The Connection of Family to Faith

The Connection of Family to Faith December 1, 2023

As church affiliation and attendance decline and more and more Americans identify as “Nones,” the assumption has generally been that church teachings–especially about sex and politics–are to blame.

But J.P. De Gance, drawing on the research of his Communio think tank, argues for a deeper reason in his RealClearReligion article It’s Not Politics: Fatherhood Decline Causing Rise of Religious Nones.

His research found that 81% of church-goers were brought up by both of their married parents.  This holds true for 59 year-olds and for single 24 year-olds.  Furthermore, it holds true across different kinds of churches–evangelical, mainline Protestant, and Catholic.

Looking at the data from a different angle, the study found that a millennial (someone born between 1981 and 1996) who grew up with married parents is 78% more likely to attend church than a millennial who did not.  And white millennials who grew up with both parents are 94% more likely to go to church!  (Not that 94% of them will go to church, but that they are 94% more likely to.)

Yes, fewer millennials go to church, but that may well be because so many millennials came from broken or single-parent homes.
Yes, church teachings about sex and politics are a factor, but De Gance says that those who grow up without both parents tend to be more permissive about sex and more liberal about politics.  So it still comes down to a child growing up with both parents.
Besides, as De Gance observes,

If the theory that liberalizing politics was actually the societal cause of religious non-affiliation, one would expect the healthiest and most vibrant churches in America would be those churches that shifted their doctrines to embrace the current political zeitgeist.

Yet, one sees the opposite.

The Evangelical Lutheran Church in America, the Presbyterian Church USA, and the Episcopal Church USA all doctrinally embraced the cultural majority on sexual ethics.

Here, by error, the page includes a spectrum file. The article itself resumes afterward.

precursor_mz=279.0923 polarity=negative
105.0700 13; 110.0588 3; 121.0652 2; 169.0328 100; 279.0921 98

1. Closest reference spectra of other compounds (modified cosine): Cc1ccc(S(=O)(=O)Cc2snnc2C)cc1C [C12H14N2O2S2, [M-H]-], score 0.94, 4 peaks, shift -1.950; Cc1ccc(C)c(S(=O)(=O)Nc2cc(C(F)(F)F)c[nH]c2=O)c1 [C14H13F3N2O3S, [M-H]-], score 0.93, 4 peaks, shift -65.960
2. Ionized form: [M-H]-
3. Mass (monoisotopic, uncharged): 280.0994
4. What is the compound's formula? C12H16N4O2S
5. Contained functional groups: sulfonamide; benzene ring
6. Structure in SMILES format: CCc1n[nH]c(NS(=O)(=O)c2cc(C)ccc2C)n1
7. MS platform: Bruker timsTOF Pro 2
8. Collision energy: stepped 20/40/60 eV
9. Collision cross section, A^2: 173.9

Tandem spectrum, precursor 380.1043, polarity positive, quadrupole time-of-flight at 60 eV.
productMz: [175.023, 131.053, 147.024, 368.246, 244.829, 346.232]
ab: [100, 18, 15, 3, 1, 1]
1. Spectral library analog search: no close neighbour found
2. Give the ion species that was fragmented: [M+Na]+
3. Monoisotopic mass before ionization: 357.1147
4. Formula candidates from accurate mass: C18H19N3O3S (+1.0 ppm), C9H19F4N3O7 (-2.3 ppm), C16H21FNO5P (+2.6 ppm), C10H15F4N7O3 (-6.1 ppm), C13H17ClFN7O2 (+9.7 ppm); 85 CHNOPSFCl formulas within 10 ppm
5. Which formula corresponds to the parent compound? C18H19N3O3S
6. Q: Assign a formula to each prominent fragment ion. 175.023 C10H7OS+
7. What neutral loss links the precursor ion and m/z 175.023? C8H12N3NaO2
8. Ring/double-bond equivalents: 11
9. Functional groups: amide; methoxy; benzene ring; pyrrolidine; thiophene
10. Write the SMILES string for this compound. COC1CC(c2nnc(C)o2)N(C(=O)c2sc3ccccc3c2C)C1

Yet, those churches have lost 41%, 58%, and 36% of their membership, respectively, since 1990. Altering doctrine to conform to early 21st-century American life does not appear to have borne fruit.

Since, as De Gance says, today there are 31% fewer marriages taking place than in 2000, and 61% fewer than in 1970, there is little wonder that church attendance is in decline and that it will get worse.  The problem today is not just divorce but single parenthood, with fathers not in the picture.  (Note that he is not saying that marriage increases church attendance, but that having married parents increases church attendance.)

“For renewal to occur,” De Gance concludes, “the data shows that churches must instead work to increase the number of healthy Christian marriages that exist in society and increase the efficacy of married fathers in those homes.”  De Gance’s Communio ministry offers resources and programs to help churches do that.

These findings are grim, but they are also encouraging, giving parents a clear way forward:  If you want your children to go to church when they grow up, stay married.


Illustration:  “Family Attends Religious Church Service on Sunday” via Wannapik, CC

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